Despite President Trump's claim of "total" authority over lifting restrictions put in place to slow the spread of the coronavirus, he has left managing both the public health response and the social and economic closures to individual states. It will fall largely to them to restart their economies.

But how? Unlike the feds, states can't simply print money, and all but one of them (Vermont) are constitutionally required to balance their operating budgets. Lacking the national tools of monetary policy and fiscal stimulus — such as token, one-time payments for families and a business-loan program mired in controversy and lack of oversight — what can a state do?

Well, actually, a lot.

Over 20 years ago, I was advising California's then-lieutenant governor, Gray Davis, during his successful run for governor. His political strategists grew concerned at projections of a possible dramatic downturn in the state's economy before the election and asked me to put together what they called an "economic Dunkirk plan": what California could do to turn around an economy facing potential disaster, just as Winston Churchill snatched survival from the jaws of defeat at Dunkirk in 1940. Just as all states, and all Americans, must do now.

I had long forgotten about that plan — fortunately, no recession occurred in the fall of 1998, so my plan disappeared into the depths of my computer's hard drive. But the subject came up recently in conversation with an adviser to a current governor, so I dug it out again (it was written so long ago that it required converting from WordPerfect) and found that it still provides a reasonable framework for how states can stimulate their economies, along with several additional ideas or refinements that I'd toss in nowadays.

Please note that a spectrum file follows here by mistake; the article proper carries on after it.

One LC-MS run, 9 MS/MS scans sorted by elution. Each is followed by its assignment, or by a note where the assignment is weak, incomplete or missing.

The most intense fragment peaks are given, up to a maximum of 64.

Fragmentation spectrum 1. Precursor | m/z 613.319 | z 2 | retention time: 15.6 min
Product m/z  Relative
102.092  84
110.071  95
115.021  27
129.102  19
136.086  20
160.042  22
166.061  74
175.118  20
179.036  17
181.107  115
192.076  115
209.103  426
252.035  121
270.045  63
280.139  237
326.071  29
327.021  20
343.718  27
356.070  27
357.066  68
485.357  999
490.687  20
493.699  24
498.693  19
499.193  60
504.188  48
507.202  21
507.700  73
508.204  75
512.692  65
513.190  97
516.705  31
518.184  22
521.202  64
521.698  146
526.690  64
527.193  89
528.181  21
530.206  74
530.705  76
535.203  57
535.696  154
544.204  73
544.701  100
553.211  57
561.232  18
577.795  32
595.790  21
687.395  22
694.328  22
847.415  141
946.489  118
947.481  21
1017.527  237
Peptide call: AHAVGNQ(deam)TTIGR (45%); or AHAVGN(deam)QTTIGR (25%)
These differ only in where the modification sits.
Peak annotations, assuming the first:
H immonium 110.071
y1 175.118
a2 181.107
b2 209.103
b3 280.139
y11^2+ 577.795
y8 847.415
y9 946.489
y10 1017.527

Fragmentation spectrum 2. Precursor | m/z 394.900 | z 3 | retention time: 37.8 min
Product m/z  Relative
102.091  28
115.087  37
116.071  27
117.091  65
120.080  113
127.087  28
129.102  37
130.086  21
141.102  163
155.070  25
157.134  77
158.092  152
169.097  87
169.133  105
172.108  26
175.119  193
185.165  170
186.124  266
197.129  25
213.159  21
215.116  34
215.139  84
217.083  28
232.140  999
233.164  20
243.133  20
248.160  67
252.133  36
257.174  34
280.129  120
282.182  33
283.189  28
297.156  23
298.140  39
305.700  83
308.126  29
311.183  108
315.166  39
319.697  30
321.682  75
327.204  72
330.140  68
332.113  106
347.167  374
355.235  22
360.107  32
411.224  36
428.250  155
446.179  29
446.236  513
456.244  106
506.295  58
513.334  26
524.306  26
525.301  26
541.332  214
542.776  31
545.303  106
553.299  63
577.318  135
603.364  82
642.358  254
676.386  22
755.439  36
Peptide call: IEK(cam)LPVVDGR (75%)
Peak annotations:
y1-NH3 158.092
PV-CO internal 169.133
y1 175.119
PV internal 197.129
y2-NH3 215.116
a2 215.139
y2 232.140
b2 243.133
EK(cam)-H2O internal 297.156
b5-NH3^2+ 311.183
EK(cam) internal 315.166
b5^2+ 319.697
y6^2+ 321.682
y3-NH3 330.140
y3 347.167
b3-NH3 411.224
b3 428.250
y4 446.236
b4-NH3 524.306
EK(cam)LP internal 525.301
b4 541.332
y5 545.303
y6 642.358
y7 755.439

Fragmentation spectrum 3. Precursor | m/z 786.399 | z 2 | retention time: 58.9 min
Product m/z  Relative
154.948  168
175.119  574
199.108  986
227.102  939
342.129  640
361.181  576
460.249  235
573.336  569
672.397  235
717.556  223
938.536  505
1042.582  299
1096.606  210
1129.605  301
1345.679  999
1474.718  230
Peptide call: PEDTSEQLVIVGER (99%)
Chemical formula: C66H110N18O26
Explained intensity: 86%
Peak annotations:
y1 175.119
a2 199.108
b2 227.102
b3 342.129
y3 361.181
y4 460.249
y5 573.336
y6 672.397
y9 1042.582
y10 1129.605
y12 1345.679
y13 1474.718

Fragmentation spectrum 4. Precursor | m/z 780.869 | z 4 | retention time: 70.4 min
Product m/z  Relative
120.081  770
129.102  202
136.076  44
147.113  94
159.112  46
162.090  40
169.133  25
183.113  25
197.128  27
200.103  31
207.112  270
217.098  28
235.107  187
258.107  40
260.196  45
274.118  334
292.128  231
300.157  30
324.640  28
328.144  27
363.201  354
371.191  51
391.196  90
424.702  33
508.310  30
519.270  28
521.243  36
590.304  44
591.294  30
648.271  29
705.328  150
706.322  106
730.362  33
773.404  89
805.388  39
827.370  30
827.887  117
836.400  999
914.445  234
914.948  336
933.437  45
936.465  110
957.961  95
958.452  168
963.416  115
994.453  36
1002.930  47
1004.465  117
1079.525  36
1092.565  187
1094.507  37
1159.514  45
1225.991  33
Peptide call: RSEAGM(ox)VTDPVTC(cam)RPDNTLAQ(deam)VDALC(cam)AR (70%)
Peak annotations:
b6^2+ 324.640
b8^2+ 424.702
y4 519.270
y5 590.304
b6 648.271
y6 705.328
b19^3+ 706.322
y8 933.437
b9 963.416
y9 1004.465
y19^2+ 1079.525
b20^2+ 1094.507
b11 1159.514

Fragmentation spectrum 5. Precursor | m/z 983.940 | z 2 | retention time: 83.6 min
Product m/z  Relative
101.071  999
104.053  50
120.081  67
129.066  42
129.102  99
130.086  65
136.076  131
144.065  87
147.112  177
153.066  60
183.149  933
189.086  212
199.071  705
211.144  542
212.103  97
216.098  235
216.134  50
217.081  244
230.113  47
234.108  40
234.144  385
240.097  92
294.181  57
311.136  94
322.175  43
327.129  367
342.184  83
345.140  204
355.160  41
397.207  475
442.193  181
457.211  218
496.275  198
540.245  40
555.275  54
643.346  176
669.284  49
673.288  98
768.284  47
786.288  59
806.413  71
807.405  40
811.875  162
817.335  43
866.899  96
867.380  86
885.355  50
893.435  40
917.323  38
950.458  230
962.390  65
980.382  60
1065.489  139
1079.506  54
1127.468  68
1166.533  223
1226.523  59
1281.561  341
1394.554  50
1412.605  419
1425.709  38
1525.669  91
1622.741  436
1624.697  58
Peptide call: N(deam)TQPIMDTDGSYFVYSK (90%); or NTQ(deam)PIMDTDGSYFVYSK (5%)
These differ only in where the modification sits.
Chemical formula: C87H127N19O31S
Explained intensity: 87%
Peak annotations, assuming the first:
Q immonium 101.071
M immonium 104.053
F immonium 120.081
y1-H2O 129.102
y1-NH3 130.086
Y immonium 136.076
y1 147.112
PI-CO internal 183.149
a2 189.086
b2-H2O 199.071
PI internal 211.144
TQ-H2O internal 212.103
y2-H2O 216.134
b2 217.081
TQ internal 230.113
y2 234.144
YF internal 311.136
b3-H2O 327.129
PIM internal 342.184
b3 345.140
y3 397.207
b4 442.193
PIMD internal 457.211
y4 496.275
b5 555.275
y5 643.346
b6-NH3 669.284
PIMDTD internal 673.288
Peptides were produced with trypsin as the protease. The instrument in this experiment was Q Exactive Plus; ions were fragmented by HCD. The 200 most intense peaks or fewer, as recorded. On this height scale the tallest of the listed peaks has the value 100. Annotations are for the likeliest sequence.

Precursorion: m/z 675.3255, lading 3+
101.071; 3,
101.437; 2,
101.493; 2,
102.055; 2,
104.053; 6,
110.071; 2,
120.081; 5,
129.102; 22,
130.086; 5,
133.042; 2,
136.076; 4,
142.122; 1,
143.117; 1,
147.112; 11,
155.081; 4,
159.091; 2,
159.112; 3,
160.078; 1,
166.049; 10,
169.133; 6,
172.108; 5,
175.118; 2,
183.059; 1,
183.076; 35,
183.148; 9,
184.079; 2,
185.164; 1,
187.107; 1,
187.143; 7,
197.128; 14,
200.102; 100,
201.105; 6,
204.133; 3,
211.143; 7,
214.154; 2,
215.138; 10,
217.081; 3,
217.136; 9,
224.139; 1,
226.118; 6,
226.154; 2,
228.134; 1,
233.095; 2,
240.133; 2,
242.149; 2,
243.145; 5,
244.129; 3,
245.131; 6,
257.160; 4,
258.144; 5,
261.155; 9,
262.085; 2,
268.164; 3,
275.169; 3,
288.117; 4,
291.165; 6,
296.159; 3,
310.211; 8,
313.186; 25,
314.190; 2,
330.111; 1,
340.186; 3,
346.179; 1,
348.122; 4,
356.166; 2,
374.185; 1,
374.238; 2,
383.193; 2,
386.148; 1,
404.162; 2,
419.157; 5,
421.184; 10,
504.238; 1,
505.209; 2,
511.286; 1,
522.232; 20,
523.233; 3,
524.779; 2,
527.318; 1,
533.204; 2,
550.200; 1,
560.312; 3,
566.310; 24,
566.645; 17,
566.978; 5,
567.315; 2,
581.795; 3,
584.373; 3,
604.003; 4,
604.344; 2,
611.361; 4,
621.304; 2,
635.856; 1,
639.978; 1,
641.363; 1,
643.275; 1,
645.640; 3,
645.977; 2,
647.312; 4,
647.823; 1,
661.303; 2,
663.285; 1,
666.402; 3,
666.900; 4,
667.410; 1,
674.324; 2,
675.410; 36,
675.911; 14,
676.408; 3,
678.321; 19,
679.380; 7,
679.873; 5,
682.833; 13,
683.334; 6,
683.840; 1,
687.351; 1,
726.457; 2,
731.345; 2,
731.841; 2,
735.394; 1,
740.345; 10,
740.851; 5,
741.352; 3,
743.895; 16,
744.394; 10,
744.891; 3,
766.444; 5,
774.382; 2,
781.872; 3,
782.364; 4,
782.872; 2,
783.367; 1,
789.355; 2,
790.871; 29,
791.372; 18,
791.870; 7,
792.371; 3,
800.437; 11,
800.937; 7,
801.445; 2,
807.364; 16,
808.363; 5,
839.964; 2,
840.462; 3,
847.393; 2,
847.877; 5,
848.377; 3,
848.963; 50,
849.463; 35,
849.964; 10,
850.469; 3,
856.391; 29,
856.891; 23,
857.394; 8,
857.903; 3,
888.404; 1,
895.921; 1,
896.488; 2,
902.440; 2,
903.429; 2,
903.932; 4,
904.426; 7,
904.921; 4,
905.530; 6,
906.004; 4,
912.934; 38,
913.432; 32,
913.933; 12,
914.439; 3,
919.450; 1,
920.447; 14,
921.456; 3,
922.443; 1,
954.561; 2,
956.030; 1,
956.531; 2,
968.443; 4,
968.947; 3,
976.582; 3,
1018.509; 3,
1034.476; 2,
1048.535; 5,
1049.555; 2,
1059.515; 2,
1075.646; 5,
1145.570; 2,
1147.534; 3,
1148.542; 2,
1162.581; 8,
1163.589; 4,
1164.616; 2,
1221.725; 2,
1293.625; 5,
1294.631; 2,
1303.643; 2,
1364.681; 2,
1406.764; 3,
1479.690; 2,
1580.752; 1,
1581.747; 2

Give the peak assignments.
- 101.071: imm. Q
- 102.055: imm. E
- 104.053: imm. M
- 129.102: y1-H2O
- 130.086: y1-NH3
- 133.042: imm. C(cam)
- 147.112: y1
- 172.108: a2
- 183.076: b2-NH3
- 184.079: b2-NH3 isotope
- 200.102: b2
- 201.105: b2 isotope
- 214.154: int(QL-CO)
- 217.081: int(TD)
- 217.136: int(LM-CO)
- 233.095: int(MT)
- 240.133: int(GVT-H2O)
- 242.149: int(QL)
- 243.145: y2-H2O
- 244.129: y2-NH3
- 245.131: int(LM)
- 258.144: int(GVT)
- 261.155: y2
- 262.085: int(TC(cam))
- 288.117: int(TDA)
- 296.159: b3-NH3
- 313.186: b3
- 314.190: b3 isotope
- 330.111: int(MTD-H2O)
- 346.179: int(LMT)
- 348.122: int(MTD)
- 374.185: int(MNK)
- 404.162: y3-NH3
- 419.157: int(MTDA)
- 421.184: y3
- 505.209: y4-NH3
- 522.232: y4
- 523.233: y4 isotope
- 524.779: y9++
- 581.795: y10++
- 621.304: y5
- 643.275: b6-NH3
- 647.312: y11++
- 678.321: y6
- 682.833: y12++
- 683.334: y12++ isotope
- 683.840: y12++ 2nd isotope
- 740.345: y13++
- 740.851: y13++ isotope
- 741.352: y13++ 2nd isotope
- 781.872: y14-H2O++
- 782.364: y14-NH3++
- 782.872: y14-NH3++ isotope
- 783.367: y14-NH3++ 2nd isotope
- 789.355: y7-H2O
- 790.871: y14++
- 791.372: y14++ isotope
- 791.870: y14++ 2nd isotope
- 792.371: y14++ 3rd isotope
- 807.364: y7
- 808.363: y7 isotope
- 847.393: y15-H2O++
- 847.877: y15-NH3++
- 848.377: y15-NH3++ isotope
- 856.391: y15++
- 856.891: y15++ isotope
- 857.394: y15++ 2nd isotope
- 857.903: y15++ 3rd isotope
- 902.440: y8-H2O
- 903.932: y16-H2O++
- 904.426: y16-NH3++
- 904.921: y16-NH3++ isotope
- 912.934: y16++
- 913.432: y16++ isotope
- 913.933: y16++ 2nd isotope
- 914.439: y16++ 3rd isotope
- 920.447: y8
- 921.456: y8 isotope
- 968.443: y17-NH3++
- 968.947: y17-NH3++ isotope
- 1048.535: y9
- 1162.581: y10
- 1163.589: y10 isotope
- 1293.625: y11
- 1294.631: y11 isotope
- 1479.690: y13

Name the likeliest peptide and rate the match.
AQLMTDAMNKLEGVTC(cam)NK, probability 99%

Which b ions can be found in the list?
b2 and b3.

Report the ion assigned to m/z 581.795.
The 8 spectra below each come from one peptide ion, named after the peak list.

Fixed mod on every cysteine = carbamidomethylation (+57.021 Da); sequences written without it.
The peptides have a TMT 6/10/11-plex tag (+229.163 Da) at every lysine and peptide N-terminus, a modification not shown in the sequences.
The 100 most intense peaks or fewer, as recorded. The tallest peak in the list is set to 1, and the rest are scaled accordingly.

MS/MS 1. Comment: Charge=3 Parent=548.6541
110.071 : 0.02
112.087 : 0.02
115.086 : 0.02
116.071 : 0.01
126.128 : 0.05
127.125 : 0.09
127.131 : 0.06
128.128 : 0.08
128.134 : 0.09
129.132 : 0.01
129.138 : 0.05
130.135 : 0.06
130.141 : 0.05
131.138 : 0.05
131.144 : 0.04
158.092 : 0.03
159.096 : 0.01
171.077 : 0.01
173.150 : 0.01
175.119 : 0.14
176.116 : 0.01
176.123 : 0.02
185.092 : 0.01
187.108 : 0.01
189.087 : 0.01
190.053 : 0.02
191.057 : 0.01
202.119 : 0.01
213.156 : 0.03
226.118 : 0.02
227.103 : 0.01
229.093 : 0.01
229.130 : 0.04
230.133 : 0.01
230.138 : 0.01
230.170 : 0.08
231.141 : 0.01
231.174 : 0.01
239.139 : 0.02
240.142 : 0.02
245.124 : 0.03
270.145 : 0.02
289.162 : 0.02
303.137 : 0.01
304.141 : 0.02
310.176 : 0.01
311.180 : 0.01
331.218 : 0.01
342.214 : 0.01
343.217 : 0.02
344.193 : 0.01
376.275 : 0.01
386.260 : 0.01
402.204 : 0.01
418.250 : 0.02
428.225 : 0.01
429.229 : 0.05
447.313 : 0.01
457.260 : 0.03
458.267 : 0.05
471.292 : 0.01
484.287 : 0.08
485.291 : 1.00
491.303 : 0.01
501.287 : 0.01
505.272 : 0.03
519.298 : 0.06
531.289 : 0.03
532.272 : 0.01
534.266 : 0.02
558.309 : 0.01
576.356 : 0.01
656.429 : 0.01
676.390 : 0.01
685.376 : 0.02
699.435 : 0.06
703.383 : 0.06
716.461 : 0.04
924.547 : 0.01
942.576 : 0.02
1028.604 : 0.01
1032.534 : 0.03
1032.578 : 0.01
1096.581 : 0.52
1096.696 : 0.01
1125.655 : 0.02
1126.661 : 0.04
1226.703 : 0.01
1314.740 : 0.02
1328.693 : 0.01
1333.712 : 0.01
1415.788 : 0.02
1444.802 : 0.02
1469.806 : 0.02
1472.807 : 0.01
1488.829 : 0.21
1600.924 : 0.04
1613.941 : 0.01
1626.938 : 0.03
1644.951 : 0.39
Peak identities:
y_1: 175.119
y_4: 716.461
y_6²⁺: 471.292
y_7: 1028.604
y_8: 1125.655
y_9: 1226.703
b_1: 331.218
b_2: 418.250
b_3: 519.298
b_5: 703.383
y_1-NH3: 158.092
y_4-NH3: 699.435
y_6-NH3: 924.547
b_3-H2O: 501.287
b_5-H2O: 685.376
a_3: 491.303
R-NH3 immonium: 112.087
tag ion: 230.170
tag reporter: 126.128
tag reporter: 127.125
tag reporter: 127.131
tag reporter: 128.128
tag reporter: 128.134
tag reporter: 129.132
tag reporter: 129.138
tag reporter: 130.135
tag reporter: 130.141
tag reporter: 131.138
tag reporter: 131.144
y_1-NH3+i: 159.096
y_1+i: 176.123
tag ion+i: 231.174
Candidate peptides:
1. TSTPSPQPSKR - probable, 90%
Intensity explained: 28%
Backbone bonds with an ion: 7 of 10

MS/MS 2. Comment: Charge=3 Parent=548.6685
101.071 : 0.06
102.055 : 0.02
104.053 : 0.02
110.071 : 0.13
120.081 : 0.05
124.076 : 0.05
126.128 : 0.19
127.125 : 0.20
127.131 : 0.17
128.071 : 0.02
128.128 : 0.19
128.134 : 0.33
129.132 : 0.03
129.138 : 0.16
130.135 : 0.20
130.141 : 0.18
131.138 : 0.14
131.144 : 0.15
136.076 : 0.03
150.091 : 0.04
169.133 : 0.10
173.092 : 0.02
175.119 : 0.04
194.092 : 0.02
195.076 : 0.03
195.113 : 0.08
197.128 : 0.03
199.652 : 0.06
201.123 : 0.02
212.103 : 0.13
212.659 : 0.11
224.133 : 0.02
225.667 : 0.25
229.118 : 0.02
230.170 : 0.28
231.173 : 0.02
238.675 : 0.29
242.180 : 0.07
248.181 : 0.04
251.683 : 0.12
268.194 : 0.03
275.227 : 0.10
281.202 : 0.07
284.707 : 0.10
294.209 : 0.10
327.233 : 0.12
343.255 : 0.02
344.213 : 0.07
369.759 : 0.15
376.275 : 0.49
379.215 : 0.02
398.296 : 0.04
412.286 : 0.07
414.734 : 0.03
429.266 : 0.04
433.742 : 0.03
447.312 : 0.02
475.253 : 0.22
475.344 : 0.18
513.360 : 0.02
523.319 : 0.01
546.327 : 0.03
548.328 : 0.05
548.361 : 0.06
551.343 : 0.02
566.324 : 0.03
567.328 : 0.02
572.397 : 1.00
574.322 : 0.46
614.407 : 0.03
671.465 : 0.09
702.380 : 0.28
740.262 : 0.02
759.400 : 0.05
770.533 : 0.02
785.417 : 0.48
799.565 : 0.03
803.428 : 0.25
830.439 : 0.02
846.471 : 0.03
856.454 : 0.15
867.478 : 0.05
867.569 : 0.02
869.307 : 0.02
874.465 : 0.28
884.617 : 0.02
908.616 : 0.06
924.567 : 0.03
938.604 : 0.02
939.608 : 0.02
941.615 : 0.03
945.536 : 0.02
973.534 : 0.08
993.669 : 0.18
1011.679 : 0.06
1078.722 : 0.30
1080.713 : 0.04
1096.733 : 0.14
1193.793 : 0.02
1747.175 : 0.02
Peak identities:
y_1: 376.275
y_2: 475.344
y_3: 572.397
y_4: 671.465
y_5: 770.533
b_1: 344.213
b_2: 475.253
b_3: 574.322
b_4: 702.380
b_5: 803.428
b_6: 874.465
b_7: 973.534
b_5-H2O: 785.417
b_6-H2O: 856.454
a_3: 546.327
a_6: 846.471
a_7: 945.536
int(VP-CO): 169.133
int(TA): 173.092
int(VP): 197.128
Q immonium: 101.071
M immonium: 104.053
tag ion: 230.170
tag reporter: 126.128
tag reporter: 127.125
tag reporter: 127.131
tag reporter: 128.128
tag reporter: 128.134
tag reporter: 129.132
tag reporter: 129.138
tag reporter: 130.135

These require rethinking in many ways the role and functioning of government, but that is something that COVID-19 is already forcing us to do and which we will need to do more of in the future.

The main thing to understand about economic stimulus of any kind is that it basically just involves borrowing money from the future, when you hopefully won't need it as much because things will be better, and spending it today, when you do need it. Borrowing money today and investing it to generate returns tomorrow is something state governments actually do every day (as opposed to the federal government, which borrows money from the future and spends it largely on yesterday and today).

If you're looking to make investments today that might pay dividends tomorrow, the four goals I laid out 22 years ago for Davis are still good guides today:

  • Keep the state's businesses in business so that employment, output and government revenues are maintained.
  • Mimic the types of fiscal and monetary stimulus generally implemented at the national level to bolster economic activity.
  • Help families hard-pressed by recession maintain household spending and investment to dampen the recessionary spiral and reduce economic pain.
  • Reduce state government expenditures in other areas to help fund the necessary tax reductions and spending increases.

The first of these requires focusing on retaining existing jobs rather than creating new ones. Even in the best of times, studies show, most jobs are generated by small- and medium-sized businesses, and these are the ones that most need help now.